A newspaper for the people, by the people

The following article appeared in the Wellesley Townsman on July 23, 2015.


Front page of November 30, 1906 issue of the Wellesley Townsman
(Posted with permission from the Wellesley Townsman)

It may be blasphemous to say, but democracy certainly has its disadvantages. For one, it actually requires effort from the citizenry. People have to pay attention to what’s going on. They need to know who their political leaders are. And then they must actively participate in elections and public meetings.

However, it has been proven throughout the world — from the smallest villages to the most populous countries — that democracy is the most effective form of government that is not unfair.

Needless to say, we’ve seen this to be true throughout Wellesley’s history. From way back when Wellesley was part of Dedham in the 1600s to the present day, all important decisions have been made by the people after extensive debate.

By and large, up until the 20th Century, these discussions took only one form: face-to-face meetings within the most frequented places around town, namely the meetinghouse, tavern, and railroad depot.

Such a method of communication, however, eventually proved inadequate. Wellesley had just become too large and the issues it faced had become too complex to rely exclusively on verbal dialogues. There needed to be a forum that enabled widespread discussion and kept citizens in the know about what was going on. Specifically, it needed a newspaper.

Prior to the publication of the first issue of the Wellesley Townsman on April 6th, 1906 — Wellesley’s 25th birthday — there had been a handful of attempts to establish a newspaper here. Some more successful than others.

During the 1870s, there was the Wellesley Advertiser, a single page newspaper published by Bigelow & Mansfield, the local grocers in Wellesley Square. Then a decade later came the Wellesley Courant, arguably the most comprehensive and modern of these extinct papers. It featured everything from regular news and personal notes to substantial discussions on important issues facing the town, including the establishment of a public water supply and the construction of Wellesley Town Hall.

But for reasons not entirely known, the Courant didn’t last all that long. Perhaps it was because the newspaper had been acquired by a Natick publisher, and although a Wellesley-only edition remained in circulation, citizens of Wellesley made less of an effort to inform the editor of news that may have been of interest to their fellow residents.

The immediate precursor to the Townsman was Our Town, a monthly magazine-like newspaper that was published from 1898 to 1903. Established by the pastors of St. Andrew’s, the Unitarian Society, and both Congregational churches, this publication was never intended to fill the role of a true newspaper. Instead, as the editors wrote in their very first issue, its purpose was to have “an earnest and honest discussion of the problems relating to the moral and spiritual development of the town.” Not necessarily to discuss all the pressing issues of the time. And certainly not to publish personal notes and gossip that were the hallmarks of the Courant, and later, the Townsman.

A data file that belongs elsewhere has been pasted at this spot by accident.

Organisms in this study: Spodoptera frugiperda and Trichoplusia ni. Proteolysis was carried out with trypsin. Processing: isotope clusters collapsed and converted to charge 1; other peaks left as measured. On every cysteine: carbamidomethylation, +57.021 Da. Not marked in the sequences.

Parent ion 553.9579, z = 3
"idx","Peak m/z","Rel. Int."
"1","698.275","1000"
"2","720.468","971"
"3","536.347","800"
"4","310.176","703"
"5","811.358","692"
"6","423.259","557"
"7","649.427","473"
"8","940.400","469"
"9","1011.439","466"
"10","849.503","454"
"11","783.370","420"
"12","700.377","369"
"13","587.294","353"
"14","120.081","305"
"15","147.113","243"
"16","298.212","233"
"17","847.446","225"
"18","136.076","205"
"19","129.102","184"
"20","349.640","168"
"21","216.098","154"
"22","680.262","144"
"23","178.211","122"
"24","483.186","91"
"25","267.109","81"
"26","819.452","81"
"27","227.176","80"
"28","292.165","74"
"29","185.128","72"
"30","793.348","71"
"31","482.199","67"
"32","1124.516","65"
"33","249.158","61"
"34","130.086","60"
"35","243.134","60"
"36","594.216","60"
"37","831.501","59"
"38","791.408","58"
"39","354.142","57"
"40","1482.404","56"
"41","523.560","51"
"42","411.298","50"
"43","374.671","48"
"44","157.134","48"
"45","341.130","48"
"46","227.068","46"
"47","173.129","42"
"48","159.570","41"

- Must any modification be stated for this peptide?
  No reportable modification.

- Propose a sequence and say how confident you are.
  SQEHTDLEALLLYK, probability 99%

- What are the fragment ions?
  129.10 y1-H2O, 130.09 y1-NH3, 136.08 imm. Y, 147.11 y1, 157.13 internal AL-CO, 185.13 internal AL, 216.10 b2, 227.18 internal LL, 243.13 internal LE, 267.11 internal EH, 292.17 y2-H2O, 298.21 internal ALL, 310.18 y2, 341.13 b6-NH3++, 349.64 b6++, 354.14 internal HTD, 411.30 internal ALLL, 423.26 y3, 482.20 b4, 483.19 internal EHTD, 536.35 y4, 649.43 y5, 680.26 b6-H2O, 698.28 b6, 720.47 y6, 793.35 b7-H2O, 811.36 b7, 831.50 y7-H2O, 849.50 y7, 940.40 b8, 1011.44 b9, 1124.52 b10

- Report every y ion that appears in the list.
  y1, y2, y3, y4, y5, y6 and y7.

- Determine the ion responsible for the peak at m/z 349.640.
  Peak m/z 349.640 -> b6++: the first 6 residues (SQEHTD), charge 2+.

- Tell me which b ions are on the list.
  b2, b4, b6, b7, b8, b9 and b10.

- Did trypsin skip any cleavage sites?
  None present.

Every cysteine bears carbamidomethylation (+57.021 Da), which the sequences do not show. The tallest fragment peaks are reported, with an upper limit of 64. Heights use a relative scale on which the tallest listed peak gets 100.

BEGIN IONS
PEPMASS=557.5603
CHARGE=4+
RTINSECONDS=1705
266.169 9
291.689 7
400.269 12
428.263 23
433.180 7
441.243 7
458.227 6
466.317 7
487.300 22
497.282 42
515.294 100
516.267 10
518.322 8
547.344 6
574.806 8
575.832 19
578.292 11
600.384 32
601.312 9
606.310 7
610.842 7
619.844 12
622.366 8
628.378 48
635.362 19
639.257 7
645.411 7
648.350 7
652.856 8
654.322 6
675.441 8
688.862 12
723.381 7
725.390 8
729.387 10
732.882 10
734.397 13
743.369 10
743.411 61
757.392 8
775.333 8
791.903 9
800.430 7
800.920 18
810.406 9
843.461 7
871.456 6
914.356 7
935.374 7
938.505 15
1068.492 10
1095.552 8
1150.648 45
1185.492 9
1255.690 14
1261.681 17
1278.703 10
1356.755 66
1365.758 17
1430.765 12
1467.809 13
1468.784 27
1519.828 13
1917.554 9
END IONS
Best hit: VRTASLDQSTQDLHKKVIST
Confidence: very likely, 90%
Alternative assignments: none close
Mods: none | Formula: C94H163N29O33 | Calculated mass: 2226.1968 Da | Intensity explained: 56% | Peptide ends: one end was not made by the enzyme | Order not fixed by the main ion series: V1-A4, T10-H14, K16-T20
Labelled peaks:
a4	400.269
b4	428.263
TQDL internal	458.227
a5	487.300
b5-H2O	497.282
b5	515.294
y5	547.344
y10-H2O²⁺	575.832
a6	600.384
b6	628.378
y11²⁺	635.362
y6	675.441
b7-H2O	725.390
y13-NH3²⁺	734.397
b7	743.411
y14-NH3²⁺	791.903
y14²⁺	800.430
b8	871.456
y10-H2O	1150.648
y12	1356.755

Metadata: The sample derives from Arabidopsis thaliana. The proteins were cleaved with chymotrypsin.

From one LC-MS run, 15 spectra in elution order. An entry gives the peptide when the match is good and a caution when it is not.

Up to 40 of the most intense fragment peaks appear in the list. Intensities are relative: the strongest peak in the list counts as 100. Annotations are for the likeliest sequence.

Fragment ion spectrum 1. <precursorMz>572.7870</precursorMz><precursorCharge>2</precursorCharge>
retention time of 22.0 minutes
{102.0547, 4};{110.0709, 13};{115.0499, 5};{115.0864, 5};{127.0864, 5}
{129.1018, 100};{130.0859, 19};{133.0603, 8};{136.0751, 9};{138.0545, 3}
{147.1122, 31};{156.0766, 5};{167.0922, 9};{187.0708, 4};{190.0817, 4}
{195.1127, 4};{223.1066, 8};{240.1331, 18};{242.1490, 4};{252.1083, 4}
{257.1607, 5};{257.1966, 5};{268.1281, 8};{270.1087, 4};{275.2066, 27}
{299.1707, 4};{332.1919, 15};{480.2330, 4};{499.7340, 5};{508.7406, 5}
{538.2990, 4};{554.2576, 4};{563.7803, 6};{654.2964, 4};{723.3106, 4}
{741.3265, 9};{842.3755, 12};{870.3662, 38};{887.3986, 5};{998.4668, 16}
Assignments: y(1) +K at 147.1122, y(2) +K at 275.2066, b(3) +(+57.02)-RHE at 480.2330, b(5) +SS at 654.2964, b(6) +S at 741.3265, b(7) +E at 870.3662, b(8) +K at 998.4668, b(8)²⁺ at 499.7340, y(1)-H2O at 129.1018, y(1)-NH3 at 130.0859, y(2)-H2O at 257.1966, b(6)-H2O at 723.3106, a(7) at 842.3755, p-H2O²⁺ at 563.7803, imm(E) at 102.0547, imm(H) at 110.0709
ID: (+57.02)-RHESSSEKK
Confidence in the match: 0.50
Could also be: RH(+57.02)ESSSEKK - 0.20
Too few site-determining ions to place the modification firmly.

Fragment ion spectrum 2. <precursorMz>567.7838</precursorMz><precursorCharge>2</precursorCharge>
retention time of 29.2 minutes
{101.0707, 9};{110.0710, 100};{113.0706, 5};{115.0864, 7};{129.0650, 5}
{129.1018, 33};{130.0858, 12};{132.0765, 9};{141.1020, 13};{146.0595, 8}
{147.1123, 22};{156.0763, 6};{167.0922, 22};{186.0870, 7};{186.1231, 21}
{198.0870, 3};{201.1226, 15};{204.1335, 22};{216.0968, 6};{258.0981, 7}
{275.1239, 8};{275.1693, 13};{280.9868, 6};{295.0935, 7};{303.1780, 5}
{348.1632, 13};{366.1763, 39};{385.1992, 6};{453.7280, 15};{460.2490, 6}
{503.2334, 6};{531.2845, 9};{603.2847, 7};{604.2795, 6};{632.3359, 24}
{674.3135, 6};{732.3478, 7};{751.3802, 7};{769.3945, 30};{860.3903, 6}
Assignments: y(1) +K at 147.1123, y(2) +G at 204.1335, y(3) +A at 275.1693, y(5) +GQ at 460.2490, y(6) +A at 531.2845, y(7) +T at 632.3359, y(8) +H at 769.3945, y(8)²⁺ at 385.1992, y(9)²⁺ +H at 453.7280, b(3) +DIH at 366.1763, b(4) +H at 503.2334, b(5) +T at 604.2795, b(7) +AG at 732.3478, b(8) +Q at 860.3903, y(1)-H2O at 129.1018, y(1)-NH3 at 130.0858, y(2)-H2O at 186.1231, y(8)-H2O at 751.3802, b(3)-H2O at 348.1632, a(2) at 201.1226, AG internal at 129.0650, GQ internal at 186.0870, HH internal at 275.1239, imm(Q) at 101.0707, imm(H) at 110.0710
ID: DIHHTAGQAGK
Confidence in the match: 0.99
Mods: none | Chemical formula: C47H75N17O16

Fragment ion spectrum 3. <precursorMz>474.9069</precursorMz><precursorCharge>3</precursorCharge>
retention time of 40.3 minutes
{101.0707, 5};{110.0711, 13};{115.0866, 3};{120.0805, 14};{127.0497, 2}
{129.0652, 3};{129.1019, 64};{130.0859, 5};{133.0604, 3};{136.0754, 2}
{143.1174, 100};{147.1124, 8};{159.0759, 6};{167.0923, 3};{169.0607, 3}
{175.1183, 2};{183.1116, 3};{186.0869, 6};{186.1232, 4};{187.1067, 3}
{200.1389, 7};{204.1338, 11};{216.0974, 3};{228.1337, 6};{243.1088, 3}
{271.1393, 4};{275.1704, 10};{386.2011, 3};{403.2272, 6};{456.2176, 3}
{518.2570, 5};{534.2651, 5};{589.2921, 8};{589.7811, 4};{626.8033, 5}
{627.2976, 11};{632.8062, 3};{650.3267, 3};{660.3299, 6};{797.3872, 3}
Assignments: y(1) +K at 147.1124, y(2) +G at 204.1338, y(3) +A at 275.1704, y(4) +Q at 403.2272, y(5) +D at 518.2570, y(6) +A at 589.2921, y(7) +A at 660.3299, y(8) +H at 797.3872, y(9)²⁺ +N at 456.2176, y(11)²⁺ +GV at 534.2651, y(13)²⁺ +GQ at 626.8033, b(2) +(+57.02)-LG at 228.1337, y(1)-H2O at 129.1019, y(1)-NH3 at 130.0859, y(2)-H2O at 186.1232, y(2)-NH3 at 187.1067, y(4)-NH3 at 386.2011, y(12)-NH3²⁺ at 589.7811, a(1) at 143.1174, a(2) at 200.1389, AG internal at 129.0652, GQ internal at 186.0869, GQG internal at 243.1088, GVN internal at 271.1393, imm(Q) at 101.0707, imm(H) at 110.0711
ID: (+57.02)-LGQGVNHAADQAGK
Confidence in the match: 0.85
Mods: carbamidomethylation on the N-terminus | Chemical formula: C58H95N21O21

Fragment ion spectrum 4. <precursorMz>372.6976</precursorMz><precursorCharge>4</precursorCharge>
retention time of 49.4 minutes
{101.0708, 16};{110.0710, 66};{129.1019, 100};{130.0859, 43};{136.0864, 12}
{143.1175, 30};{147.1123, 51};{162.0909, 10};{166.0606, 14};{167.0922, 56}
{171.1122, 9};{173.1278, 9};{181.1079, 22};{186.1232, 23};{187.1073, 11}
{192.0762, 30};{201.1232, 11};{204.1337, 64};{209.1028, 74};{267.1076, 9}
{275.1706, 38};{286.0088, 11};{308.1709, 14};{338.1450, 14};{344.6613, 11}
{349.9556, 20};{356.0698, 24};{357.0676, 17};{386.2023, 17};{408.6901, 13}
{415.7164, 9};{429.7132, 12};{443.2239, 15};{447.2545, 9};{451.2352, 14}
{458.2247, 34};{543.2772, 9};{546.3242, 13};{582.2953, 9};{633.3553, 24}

The movement to establish the Townsman began in November 1903, when the town’s premier civic organization, the Wellesley Club, held a discussion entitled, “Does Wellesley Need a Local Paper?”

Not surprisingly, the answer to that question was a resounding yes. A committee was therefore formed — with whom else but Isaac Sprague at the helm — to look into the organization of such a newspaper. But the logistics to do so proved too difficult at the time and the issue was tabled.

More than two years passed before the question was again raised. This time, however, Sprague and his fellow town leaders determined what needed to get done to start a newspaper. In particular, they recognized the critical importance of citizen contributions. A newspaper could only succeed through the cooperation of the people. Information about current events, lodge and club meetings, social affairs, personal notes, and guest columns were crucial for the Townsman to avoid the fate of all the previous periodicals in town. As the editor put it, “Anything that will interest somebody is worth sending in.”

It was clear from the very first issue that the Townsman succeeded on this front. More or less everything of significance that was going on within the town made its way into the paper. And it was chiefly because of this — keeping the people informed on what issues the town faced — that Wellesley itself was able to overcome numerous obstacles that required action through its government, such as the transformation of the site of the dilapidated Elm Park Hotel at Wellesley Hills Square into a park as well as the construction of a town-wide sewerage system.

Since then — in the 109 years of this newspaper’s existence — it has been proven true time and time again that our town, and especially our democratic form of government, function best when a collective effort to raise awareness of important issues is undertaken by the people. Of course, only if this persists will Wellesley continue to prosper.